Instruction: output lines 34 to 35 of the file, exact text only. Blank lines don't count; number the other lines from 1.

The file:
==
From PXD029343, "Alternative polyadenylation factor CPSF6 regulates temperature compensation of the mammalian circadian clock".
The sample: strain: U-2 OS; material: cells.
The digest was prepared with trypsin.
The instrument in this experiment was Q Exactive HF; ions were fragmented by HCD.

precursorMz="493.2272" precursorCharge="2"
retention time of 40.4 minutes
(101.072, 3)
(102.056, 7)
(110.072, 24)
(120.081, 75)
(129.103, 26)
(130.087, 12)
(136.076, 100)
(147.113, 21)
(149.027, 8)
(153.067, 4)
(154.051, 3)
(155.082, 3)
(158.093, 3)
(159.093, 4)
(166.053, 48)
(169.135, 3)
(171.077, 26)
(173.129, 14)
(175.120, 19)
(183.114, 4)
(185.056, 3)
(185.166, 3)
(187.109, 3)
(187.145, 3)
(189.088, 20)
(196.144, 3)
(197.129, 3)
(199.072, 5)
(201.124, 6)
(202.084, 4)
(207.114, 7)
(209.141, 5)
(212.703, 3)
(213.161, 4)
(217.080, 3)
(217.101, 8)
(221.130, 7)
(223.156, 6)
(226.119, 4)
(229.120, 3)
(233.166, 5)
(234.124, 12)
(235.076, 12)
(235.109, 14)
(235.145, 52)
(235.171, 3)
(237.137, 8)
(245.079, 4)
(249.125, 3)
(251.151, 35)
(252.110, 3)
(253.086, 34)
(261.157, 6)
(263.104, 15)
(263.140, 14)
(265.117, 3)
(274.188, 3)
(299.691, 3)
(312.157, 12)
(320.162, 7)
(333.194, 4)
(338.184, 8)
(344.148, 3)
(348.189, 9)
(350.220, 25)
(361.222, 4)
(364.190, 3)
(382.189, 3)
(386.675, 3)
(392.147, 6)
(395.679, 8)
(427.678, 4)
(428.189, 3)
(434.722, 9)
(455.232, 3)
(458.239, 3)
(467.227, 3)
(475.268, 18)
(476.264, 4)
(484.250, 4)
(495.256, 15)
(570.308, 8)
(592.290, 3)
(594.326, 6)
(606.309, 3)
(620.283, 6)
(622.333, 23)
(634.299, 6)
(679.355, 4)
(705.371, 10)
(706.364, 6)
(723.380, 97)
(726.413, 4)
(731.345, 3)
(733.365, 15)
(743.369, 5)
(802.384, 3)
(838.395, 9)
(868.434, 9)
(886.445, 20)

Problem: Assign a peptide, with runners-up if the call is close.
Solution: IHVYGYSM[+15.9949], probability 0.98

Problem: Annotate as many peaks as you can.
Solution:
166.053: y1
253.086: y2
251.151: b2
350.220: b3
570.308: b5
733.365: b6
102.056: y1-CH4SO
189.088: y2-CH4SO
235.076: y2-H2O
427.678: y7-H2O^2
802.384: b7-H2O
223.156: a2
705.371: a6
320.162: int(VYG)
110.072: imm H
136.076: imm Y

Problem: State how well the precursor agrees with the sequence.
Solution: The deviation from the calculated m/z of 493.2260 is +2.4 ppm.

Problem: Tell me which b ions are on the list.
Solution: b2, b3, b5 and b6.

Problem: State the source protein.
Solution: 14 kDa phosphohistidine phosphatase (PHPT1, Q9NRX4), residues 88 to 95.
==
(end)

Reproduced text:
(199.072, 5)
(201.124, 6)